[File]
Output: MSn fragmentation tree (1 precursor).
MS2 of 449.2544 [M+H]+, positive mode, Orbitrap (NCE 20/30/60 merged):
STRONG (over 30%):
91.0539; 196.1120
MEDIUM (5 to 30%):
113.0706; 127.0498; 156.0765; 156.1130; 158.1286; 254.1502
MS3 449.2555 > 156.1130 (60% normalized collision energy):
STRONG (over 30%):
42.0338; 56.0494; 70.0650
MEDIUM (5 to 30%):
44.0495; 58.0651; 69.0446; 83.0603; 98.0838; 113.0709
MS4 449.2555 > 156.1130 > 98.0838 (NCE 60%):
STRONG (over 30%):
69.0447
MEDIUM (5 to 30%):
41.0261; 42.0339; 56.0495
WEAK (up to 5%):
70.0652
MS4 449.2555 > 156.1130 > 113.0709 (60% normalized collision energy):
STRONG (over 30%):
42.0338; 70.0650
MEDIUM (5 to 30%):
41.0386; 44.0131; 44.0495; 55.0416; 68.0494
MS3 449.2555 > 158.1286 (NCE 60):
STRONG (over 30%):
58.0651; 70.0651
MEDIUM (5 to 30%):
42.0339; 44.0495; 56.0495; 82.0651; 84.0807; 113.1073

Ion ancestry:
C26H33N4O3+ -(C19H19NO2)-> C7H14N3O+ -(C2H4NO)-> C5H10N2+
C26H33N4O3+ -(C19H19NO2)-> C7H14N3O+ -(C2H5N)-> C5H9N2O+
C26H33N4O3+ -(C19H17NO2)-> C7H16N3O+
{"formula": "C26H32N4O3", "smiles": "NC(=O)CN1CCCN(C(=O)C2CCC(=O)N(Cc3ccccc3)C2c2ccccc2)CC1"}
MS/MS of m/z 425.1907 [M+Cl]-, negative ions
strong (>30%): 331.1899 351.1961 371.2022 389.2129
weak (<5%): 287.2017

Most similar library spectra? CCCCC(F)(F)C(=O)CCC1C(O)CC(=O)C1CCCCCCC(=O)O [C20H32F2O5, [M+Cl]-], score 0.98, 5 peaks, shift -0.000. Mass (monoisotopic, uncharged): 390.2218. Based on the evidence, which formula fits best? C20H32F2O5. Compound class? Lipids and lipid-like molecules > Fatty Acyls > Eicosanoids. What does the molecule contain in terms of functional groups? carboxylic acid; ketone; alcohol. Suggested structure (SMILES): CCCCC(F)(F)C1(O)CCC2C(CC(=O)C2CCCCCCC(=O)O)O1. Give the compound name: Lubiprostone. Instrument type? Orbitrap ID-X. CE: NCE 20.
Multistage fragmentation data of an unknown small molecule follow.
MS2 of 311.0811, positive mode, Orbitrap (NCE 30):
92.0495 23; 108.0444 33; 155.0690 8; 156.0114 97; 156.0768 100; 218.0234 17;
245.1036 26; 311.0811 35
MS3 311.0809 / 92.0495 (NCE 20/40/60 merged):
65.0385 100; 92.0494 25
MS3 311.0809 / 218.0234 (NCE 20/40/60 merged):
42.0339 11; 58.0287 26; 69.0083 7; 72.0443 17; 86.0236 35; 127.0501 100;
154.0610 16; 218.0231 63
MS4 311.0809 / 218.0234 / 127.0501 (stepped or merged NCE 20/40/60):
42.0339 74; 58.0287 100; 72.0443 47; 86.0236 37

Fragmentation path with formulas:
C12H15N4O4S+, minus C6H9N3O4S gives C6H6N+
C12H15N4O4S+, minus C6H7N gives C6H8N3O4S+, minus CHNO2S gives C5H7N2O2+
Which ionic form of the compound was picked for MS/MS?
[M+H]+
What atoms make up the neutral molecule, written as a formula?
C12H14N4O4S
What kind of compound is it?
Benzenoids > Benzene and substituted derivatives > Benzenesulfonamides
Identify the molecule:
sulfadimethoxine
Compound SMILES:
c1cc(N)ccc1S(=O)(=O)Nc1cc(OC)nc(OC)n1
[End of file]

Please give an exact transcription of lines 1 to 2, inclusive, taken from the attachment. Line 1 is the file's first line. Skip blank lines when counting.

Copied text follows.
Output: MSn fragmentation tree (1 precursor).
MS2 of 449.2544 [M+H]+, positive mode, Orbitrap (NCE 20/30/60 merged):